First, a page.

Amy Schumer Reacts to Hilaria Baldwin's 'Insane' Heritage Controversy (Exclusive)

'I don't want them to be going through a bad time,' the comedian tells ET. 'But also, you can't just pretend you're from Spain."

Amy Schumer is sharing her thoughts on the Hilaria Baldwin heritage controversy.

The 39-year-old comedian hilariously trolled Alec Baldwin's wife over Instagram last month, just weeks before the internet started questioning Hilaria's identity, background and accent. At the time, Schumer used a photo of the yoga instructor in her underwear (cuddling her 4-month-old son, Eduardo), for her own pseudo holiday card.

"Gene and I wanted to wish everyone a happy holiday season," Schumer joked in the caption, referencing her own 1-year-old son, whom she shares with husband Chris Fischer. "Enjoy it with whatever family members are talking to you this year."

Now, in an exclusive interview with ET's Rachel Smith, Schumer explains why she ultimately deleted the post poking fun at Hilaria. She also reacts to all the recent backlash the mother of five has received over allegations that she's exaggerated her connection to Spain.

"Oh my god, I really don't even know what to say. I didn't know that was going to happen, obviously," Schumer said of the scandal. "I feel like it was so insane and entertaining that I think Hilaria is probably the only person who is happy about the insurrection in the Capitol, because it distracted [people] from that."

"She is amazing and I wish her and her family the best," she added. "And I hope she gets to visit Spain as much as she wants."

Schumer told ET that when she originally reposted Hilaria's pic as her own on Instagram, she "just thought it was funny" and had no idea that the Baldwins would be making headlines weeks later.

"It's a little insane to be in, like, lingerie with your baby. I just thought that was a little funny, and then I saw that she made a video and she seemed a little bit upset," Schumer recalled. "Not at me, but about the comments she was getting. I was just like, 'I don't want to be mean,' and she seemed like maybe it hurt her feelings, so I just took it down."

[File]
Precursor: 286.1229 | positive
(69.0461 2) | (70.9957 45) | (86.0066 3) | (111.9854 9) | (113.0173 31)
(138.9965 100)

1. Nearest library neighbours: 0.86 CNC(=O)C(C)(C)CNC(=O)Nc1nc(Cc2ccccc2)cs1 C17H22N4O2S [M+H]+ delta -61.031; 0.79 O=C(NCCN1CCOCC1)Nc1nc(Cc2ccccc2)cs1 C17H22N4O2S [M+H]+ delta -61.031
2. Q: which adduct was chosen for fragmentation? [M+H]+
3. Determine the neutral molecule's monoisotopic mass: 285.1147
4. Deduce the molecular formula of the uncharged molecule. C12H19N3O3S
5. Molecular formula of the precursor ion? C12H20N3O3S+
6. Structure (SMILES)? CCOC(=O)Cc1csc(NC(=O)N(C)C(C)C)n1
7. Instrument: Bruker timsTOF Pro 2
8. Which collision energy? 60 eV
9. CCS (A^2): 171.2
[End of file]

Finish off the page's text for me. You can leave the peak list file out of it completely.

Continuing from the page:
"We were just playing with each other, and then the whole Spain thing came out," she continued. "I just felt like everybody else watching it. Just like, 'What is going on?' I thought we were still kinda playing, so I wrote, 'Hey, look, I love Spain too.' But then it became this whole big thing and people were really upset so I just took it down [too]."

Schumer said that she quickly realized she wanted to take herself "out of the narrative."

"Look, she's a mom. She has a million and a half kids, and that's really hard," she joked. "So I just -- I don't want them to be going through a bad time. But also, you can't just pretend you're from Spain."

Schumer also teased what fans can expect from the Hellmann's Mayonnaise Super Bowl commercial she's starring in, which is aimed at inspiring people to get creative with ingredients that might have otherwise gone to waste. The full ad will make its debut in the third commercial break of the second quarter of the NFL championship game between the Tampa Bay Buccaneers and Kansas City Chiefs on Sunday, Feb. 7.

"My character, she's kind of magical. And she really doesn't like food waste," Schumer shared. "And the slogan -- I don't say this in the commercial but I really love this -- 'Make taste, not waste,' that's their whole philosophy. So, nothing annoys this character more than somebody wasting food."

"They reached out and I was like, 'Yes, I love Hellmann's. I have my whole life, what's up?'" she recalled. "And then they told me about the commercial and the premise. I love the company and I love that they're doing so much to help people who have food insecurity, and so much to promote the knowledge about food waste. I didn't really know that food was such a problem before the pandemic. I found out that 40 percent of all food in America is wasted. Forty-three percent of the food in our own home, we throw away."

Schumer encourages fans to head to for more information on how to reduce food waste and make a difference. "They have really good suggestions," she shared. "And it's one of those things where you look in the fridge and you're like, 'I have these six random things,' and they have tips on there [for how to use them]."

Follow Schumer's five simple tips below:

1. Embrace imperfect food. Even if it has a weird lump or a bruise, it’s full of taste, so eat it.

2. Organize your fridge and pantry so you can see what's in there. The more you see, the less you waste.

3. You know that half-eaten jar of pasta sauce in your fridge? We all have one. You can actually pop that in the freezer and preserve it for later.

4. Shop your freezer like you do your closet. There are meals in there. Trust me.

5. And finally, learn to cook. If you can’t, just marry a chef like I did, and he will teach you.